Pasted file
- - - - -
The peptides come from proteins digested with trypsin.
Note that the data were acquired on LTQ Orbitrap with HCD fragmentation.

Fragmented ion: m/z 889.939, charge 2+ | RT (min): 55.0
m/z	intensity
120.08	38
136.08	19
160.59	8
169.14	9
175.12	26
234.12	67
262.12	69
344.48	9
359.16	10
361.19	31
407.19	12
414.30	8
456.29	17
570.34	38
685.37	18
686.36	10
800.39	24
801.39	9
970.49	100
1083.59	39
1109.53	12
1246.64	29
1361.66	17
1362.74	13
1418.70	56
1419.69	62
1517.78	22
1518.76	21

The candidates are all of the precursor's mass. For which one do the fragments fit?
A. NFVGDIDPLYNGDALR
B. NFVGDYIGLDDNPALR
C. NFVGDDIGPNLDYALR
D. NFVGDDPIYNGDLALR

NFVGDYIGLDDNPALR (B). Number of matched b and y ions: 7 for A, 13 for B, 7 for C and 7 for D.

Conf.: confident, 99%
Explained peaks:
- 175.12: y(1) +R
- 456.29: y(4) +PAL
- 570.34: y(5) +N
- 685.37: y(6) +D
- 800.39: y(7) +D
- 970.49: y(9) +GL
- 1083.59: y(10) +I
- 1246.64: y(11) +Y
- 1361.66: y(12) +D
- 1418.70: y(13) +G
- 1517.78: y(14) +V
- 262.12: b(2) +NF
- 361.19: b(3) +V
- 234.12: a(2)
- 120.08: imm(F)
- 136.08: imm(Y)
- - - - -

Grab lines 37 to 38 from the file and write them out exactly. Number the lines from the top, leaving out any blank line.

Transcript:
D. NFVGDDPIYNGDLALR

NFVGDYIGLDDNPALR (B). Number of matched b and y ions: 7 for A, 13 for B, 7 for C and 7 for D.